13 A Specific Method of Group Problem Solving: The Nominal Group Technique 1. Group members are selected and assembled. 2. Group leader presents a specific question. 3. Individual members write down their ideas independently. 4. Each member, in turn, presents one idea to group without discussion.

14 The Nominal Group Technique, continued 5. After each group member has presented his or her ideas, group clarifies and evaluates the suggestions. 6. The meeting ends with a silent, independent rating of the alternatives. Alternative is selected that attains the highest ratings, based on the votes of all members.

15 The Creative Personality Creative people are generally open and mentally flexible. They overcome traditional way of looking at things (“think outside the box”). Creative thinkers break the rules. Are able to think laterally, or find many different solutions to problems. (Vertical thinking is more logical and leads to one or a few solutions.)

16 Conditions Necessary for Creativity 1. Expertise, creative-thinking skills and, internal motivation a. Three components must be together. b. Expertise refers to necessary knowledge. c. Creative thinking includes digging for alternatives. d. Motivation is for satisfaction, challenge. e. Flow experience includes heavy focus.

17 Conditions Necessary for Creativity, continued 2. Environmental need plus conflict and tension (need stimulates goal setting, and conflict and tension put us on edge) 3. Encouragement from others a. Permissive atmosphere that welcomes creativity facilitates creativity. b. Not punishing for mistakes is helpful. c. Family encouragement also helpful.

18 The Creative and Innovative Organization Managerial and organizational practices can foster creativity. Atmosphere must encourage creative expression, such as not punishing workers for making honest mistakes. Permissive atmosphere nurtures innovation. Financial rewards for creative suggestions are useful.

19 The Creative and Innovation Organization 1. Challenge (optimum amount) 2. Freedom (in how to accomplish a goal) 3. Resources (time and money needed) 4. Rewards and recognition for creative ideas (supplement to internal rewards) 5. Allocating time for creative thinking 6. Building on ideas of others 7. Greater diversity in groups

20 Organizational Programs for Improving Creativity 1. Creativity training (aimed at developing flexible thinking) 2. Brainstorming (also used for training) 3. Systematically gathering ideas (collect from inside and outside firm, and use idea quotas) 4. Appropriate physical surroundings (physical space allows for flow of ideas, but some workers need privacy)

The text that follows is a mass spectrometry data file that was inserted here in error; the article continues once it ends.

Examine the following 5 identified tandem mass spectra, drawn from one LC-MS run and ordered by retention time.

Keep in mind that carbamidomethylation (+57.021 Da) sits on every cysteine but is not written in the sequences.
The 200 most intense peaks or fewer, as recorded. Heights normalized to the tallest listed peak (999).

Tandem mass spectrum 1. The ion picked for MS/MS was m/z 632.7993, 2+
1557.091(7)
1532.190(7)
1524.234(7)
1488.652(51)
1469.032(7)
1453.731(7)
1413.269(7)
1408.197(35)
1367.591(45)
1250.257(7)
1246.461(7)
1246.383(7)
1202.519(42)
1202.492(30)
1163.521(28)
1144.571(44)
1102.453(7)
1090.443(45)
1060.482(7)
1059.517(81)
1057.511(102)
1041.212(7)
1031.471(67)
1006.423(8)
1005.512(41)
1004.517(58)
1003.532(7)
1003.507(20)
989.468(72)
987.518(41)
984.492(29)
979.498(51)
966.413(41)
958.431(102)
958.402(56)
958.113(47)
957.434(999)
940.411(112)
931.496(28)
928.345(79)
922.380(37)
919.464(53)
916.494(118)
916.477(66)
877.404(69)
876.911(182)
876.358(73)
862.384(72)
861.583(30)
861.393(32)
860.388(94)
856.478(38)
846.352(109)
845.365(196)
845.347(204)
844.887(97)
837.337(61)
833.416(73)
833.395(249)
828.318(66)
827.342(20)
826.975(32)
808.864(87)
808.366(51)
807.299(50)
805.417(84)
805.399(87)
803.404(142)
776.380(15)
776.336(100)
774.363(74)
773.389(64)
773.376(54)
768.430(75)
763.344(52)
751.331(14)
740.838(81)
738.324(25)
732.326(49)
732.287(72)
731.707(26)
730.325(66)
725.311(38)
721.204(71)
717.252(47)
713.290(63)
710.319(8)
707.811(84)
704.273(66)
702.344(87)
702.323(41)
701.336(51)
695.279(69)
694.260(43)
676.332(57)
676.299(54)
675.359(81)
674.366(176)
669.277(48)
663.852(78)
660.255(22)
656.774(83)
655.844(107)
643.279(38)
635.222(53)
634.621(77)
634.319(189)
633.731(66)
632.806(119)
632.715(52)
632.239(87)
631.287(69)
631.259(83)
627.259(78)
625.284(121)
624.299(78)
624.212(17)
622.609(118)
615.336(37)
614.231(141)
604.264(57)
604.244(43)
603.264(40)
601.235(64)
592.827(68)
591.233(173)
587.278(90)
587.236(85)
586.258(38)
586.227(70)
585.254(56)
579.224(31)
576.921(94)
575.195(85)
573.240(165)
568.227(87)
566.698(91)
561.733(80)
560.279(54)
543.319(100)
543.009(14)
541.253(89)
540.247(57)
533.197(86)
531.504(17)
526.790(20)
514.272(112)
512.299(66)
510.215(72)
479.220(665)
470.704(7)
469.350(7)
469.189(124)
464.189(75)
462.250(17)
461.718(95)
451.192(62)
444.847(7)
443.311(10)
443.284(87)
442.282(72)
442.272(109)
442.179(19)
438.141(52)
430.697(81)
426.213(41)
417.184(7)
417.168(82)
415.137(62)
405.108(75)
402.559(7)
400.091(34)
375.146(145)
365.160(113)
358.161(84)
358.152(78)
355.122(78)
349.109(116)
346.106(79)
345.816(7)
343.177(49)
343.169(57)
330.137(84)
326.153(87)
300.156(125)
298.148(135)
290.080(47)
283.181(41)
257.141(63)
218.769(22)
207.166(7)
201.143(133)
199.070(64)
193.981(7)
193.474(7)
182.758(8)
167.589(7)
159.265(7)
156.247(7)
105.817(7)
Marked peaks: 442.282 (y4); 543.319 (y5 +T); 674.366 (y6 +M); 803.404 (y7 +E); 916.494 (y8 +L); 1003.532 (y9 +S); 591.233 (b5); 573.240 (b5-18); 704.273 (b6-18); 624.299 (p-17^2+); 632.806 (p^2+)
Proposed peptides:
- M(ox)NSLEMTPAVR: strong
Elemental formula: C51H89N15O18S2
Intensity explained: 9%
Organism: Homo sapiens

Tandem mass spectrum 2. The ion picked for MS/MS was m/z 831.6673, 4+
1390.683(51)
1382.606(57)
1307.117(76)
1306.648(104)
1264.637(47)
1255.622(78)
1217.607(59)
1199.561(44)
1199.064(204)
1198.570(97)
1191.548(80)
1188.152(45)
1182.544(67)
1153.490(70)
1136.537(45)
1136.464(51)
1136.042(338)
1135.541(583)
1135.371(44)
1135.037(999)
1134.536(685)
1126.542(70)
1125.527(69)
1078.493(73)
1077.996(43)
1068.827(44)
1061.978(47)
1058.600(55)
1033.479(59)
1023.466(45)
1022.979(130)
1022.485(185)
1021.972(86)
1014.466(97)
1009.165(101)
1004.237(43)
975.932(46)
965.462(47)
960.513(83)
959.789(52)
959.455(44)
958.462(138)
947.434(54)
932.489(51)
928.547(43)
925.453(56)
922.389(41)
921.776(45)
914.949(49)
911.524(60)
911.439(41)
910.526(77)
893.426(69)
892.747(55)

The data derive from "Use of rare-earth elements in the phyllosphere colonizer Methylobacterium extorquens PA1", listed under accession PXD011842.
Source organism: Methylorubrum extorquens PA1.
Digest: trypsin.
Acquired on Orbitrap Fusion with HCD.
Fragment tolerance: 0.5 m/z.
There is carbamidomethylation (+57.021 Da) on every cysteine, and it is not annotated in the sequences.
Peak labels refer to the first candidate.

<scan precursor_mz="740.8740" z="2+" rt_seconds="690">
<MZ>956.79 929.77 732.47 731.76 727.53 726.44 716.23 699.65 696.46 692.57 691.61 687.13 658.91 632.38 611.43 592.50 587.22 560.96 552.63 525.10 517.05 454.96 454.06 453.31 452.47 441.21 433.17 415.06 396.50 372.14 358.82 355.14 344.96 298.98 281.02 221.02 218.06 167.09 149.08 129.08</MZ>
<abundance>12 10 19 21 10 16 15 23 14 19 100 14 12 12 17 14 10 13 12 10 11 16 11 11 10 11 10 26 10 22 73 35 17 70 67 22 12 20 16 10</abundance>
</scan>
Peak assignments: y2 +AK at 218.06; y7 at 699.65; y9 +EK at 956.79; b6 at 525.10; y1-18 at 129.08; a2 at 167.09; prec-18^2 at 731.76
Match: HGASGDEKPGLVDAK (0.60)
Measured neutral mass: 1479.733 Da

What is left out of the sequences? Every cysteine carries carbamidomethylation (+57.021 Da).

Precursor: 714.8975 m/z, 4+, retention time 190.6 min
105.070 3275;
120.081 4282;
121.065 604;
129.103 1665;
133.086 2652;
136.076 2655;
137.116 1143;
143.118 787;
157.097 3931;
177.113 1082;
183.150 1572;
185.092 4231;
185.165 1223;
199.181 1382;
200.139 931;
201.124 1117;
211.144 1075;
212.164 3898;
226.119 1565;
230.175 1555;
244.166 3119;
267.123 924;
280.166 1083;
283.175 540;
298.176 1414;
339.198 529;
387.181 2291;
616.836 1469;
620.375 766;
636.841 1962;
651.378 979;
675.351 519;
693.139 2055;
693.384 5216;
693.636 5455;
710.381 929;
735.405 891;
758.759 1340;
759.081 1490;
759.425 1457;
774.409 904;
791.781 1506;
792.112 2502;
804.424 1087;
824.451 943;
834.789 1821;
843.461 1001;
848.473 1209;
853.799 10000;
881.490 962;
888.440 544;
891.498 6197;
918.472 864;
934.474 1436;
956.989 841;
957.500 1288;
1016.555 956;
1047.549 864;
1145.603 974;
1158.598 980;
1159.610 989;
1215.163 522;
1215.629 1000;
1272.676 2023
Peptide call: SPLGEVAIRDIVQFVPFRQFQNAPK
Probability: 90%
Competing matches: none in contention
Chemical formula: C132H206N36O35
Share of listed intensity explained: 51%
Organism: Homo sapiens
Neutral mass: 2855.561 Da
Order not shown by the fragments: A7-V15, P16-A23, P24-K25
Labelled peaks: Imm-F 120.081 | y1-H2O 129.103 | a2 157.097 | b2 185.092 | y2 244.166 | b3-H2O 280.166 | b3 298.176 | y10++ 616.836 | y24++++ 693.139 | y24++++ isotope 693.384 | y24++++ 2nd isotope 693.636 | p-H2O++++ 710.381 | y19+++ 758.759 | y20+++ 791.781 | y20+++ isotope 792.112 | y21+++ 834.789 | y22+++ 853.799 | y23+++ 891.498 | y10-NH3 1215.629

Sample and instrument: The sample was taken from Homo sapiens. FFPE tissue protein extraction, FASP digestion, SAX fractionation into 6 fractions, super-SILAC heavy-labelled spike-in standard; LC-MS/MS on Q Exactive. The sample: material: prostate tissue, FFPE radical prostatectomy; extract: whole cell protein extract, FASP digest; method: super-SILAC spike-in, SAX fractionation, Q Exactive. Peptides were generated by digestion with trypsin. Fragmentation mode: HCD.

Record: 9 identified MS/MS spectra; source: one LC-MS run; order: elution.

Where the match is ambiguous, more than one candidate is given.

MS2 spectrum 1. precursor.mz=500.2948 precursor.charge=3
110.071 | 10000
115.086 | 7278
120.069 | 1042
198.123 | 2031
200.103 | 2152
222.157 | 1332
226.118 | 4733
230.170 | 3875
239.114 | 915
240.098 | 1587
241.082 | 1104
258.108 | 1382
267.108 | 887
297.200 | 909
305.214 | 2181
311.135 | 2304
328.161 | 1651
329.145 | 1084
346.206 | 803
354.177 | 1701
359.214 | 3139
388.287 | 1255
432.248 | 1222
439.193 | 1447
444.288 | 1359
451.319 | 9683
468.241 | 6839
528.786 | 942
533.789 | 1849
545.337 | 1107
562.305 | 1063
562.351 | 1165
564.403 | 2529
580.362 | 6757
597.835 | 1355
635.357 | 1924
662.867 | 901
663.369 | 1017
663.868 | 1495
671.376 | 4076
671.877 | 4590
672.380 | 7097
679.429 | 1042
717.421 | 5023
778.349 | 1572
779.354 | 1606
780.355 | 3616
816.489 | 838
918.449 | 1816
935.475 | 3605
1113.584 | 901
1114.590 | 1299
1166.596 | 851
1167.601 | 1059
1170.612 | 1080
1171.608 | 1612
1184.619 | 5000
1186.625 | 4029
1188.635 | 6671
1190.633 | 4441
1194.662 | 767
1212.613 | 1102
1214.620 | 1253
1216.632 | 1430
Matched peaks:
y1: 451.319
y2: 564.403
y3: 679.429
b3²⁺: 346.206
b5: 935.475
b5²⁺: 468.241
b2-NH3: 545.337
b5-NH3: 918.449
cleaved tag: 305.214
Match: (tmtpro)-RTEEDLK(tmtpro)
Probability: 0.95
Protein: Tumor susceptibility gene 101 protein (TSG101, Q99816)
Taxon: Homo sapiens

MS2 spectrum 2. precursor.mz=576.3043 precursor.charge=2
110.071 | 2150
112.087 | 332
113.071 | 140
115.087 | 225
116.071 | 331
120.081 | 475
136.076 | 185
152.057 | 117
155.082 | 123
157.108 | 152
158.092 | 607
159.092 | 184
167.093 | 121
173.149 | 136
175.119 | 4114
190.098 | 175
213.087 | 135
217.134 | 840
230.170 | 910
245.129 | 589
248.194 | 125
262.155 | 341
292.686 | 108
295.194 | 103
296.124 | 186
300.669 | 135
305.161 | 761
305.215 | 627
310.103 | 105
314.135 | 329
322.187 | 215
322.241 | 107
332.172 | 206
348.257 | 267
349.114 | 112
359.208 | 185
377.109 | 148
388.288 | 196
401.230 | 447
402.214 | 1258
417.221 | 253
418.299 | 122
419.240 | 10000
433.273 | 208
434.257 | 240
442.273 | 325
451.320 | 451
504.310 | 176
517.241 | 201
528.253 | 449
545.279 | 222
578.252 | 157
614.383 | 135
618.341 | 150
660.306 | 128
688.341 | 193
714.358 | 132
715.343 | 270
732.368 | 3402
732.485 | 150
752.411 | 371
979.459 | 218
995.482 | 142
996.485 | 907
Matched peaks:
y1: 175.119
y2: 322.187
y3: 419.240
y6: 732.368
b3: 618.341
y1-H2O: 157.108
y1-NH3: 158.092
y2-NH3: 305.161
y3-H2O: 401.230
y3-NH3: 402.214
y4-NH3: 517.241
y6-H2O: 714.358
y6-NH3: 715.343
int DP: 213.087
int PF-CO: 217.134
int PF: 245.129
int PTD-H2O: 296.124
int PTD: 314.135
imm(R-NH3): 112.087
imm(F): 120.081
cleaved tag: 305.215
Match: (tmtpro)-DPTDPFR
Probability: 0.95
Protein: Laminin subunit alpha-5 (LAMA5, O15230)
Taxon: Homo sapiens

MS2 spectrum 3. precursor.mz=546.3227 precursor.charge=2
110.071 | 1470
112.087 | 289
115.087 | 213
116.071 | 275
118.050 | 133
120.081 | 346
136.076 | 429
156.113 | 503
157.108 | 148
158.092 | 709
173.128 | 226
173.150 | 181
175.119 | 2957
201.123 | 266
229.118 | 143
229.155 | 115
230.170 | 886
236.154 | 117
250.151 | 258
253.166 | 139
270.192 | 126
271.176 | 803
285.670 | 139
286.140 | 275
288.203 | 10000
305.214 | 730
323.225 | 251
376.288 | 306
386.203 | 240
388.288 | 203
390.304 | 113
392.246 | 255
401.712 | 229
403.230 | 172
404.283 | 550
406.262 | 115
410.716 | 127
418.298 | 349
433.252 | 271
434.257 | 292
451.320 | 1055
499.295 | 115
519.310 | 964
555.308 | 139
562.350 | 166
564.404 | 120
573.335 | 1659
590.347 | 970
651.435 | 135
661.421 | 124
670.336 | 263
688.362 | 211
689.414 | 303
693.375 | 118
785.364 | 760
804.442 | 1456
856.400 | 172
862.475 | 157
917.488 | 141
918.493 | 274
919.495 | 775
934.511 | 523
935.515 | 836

21 Guidelines for Brainstorming Group members spontaneously generate solutions, without being criticized. Presence of trained facilitator is helpful. Assign fieldwork to brainstorming participants prior to meeting. Natural light in room may stimulate brainstorming. Rules of brainstorming can be regarded as goals, such as all members contributing.

22 Self-Help Techniques for Improving Creativity 1. Specific creativity-building suggestions: a. Keep track of original ideas. b. Stay current in your field, be curious. c. Improve your sense of humor, and laugh at own mistakes. d. Take risks when searching for solutions. e. Find best time period for being creative. f. Pause when faced with creativity block.

23 Self-Help Techniques for Improving Creativity, continued 2. Play roles of explorer, artist, judge, and lawyer. a. Explorer speaks to people in different fields. b. As artist, stretch your imagination. c. Be judge by evaluating your wild ideas. d. Be lawyer by negotiating to get your ideas implemented.

24 Self-Help Techniques for Creativity Improvement, concluded 3. Engage in appropriate physical exercise Single aerobic workout can trigger brain into high gear. Physical fitness can boost cognitive skills. Exercising pumps more blood and oxygen into the brain, enhances frontal lobe activity. Exercise alone does not boost creativity!